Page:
Brazil’s recession was already of historic proportions. Today, government figures confirm that it has grown even worse.
The economy last year actually dipped more sharply than expected. The national gross domestic product contracted by 3.6 percent in 2016, statistics agency IBGE said Tuesday.
“The numbers for 2015 were slightly worse,” NPR’s Philip Reeves reports from Brazil. “Added together, this means Latin America’s biggest country — once one of the world’s fastest growing economies — has undergone the longest and deepest recession since records began.”
The country’s economy is “now 8% smaller than it was in December 2014,” according to the BBC.
Philip explains what’s driving the economic trouble:
“The downturn’s been fueled by a fall in commodity prices but also by corruption scandals and political turmoil. Nearly 13 million Brazilians are without jobs; government departments are struggling to find funds for public services.”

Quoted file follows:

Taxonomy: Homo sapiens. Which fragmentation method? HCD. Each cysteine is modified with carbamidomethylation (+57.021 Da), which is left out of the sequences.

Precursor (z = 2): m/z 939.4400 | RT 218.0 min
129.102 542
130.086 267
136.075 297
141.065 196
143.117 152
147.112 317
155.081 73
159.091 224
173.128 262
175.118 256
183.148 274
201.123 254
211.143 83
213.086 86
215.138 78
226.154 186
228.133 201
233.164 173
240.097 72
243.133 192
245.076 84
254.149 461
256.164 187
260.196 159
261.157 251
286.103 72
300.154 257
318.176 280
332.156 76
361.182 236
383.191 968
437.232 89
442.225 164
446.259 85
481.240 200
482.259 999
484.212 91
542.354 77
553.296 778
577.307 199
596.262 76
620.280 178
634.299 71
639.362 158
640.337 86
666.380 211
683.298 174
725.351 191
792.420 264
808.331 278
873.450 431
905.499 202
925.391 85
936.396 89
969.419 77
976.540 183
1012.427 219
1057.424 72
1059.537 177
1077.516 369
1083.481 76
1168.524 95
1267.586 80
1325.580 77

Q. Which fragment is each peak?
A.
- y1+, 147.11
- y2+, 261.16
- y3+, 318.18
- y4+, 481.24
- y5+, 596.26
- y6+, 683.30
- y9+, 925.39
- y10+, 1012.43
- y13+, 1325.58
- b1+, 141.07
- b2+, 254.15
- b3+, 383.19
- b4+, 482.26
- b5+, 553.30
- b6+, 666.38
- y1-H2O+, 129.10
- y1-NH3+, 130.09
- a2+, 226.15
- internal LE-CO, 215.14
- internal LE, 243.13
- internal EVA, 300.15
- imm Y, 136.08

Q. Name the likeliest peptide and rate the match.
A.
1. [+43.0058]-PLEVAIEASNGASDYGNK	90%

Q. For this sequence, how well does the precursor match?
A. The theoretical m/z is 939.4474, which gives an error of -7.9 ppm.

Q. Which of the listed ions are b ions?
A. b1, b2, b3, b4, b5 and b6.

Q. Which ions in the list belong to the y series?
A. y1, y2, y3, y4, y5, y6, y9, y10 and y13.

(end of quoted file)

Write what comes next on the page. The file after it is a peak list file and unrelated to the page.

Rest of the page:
Discontent over the dismal economy contributed to last year’s impeachment of former president Dilma Rousseff.
New president Michel Temer “says the first signs of recovery have already appeared,” as Phil reports. But he adds that “economists tend to strike a more cautious note, saying that any recovery this year will likely be slight.”
Some economists are even more pessimistic, such as Carlos Kawall, the chief economist at Banco Safra. “We see zero growth in 2017, or maybe just a little bit above that,” Kawall told Reuters. “We should not see any big recovery this year; we will have to wait until 2018.”
The unemployment crisis is so staggering that the BBC has this comparison: “It is as if the entire population of a country like Greece or Portugal were now looking for jobs and not finding anything.”
The broadcaster adds that there are signs of optimism in the country’s stabilizing monthly inflation rates and falling interest rates: “This could fuel consumption and investment and speed up the country’s recovery.”
And as Reuters notes, the crushing recession “has not been marked by the financial upheaval seen in other crises in the country’s turbulent economic past.” Those include “sovereign debt crises, capital flight and hyperinflation, not of which happened during the current slump.”